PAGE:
New generation of financial supervision

29th April 2020 • News

The International Monetary Fund (IMF) and European supervisory institutions have, over recent years, recommended that Malta sharpens its supervisory tools, integrates its efforts and intensifies its regulatory oversight of the growing number of financial institutions in Malta.


The IMF’s Malta Mission Report published last week recognises the progress already achieved.  The MFSA has placed the prevention of money laundering and terrorist financing as one of its strategic priorities. Significant work has been carried out on this front and I am outlining what has been done and is currently ongoing at the MFSA, focusing mainly on: [a] governance of supervision; [b] supervisory programmes; [c] due diligence; and [d] resources.


Governance: Recent organisational restructuring brought together all pillars of supervision to ensure one coordinated reporting line for all supervisory functions, integrating AML/CFT oversight into all regulatory and supervisory monitoring and decisions, during the entire lifecycle of our supervised entities.


Supervisory Programmes:  An all-inclusive approach has been adopted to identify and understand the vulnerabilities, risks and threats to the financial system better. This  is employed at authorisation stage, where the MFSA verifies if applicants are fit and proper, and whether the business plan and operating model provide adequate safeguards and mitigation mechanisms.


Despite  COVID-19, we have continued with our on-site and off-site plans. We are meeting our supervisory targets by devising and employing technology and new data-gathering tools, for remote inspections, discussed with our peers in other member states facing similar challenges. No postponements are planned, unless the specific circumstances require it, allowing MFSA staff to reach ambitious supervisory targets by the end of the year.


Strengthening supervisory engagement will increase enforcement action substantially, and, with it, our supervisory effectiveness and efforts to deter and address regulatory breaches. The new Enforcement Directorate established by the Authority will ensure that such cases are handled efficiently and effectively.


Due Diligence:  A continuously updated and rigorous fit and proper assessment is a key focus of the Authority’s pre- and post-licensing procedures. Improvements continue to be made for the due diligence process to become more intelligence-based, data-driven and more efficient.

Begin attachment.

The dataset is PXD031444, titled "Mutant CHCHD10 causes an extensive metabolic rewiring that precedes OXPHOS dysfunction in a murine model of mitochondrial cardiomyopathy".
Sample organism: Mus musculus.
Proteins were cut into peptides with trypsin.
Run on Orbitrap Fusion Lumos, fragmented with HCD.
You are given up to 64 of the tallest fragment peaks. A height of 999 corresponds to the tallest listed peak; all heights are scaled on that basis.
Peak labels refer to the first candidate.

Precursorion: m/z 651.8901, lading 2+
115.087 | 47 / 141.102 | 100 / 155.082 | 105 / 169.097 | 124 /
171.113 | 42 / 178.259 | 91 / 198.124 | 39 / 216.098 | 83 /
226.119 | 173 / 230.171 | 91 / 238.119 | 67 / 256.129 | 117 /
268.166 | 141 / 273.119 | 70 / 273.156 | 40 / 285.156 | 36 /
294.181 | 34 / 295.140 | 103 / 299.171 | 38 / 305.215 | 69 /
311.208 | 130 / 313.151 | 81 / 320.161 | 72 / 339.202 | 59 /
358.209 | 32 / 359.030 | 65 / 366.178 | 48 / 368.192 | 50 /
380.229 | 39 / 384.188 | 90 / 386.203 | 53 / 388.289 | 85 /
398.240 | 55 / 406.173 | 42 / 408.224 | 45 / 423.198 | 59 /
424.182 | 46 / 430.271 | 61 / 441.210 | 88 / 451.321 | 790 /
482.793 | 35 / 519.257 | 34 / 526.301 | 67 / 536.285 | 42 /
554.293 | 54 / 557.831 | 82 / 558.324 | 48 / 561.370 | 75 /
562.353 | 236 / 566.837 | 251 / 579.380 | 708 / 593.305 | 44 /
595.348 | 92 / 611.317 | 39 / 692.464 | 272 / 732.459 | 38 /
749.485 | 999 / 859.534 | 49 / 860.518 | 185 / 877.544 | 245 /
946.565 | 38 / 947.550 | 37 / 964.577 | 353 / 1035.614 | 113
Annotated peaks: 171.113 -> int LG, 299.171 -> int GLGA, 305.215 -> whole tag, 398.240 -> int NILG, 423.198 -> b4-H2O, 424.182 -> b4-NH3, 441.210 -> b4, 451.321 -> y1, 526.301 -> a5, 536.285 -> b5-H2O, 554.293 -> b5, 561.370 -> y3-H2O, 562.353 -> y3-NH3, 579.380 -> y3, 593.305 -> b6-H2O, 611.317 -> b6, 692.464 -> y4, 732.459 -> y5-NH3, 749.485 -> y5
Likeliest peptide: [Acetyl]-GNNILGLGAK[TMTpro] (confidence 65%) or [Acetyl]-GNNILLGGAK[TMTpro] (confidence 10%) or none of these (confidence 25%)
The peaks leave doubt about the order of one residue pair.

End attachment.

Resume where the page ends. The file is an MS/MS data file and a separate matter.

Resources: Raising standards requires adequate resources, and this is particularly key in terms of supervision and adequate coverage of licensed entities. The staff complement continues to bestrengthened at the Authority. The compliance functions alone, by the end of the year, will see their staff numbers grow by 45 per cent over the last two years. We have invested not only in numbers but also in terms of expertise and methodology, through the insourcing of a team of international AML/CFT experts and new professionals alongside our permanent teams.


Proper financial supervision requires up-to-date technical expertise for the attainment of the high-level objectives of regulation. The capacity-building exercise to broaden skill sets and address gaps in technical, enforcement and supervisory resources, through a comprehensive training programme, is ongoing.  The MFSA will be launching its Financial Supervisors Academy to train young and upcoming supervisors and give experienced professionals the opportunity to further their technical knowledge.


The MFSA has embarked on a €12m technological transformation programme implemented  over three years. With new investments in IT solutions, knowledge management tools and supervisory automation systems, including business intelligence tools, our technology strategy places formal data governance and centralised data management at its core to support a data-driven supervisory approach.


We are not done with implementing our plan to enhance and right-size our supervisory function. The huge inroads we have made  have also been recognised by the business community and our international counterparts. We are aware that combating money laundering and terrorist financing is mission-critical to the security and integrity of our financial system and that sustainable growth and financial supervision is a key element of the overall framework to address the abuse of the financial system by criminals. And we remain committed to deliver just that.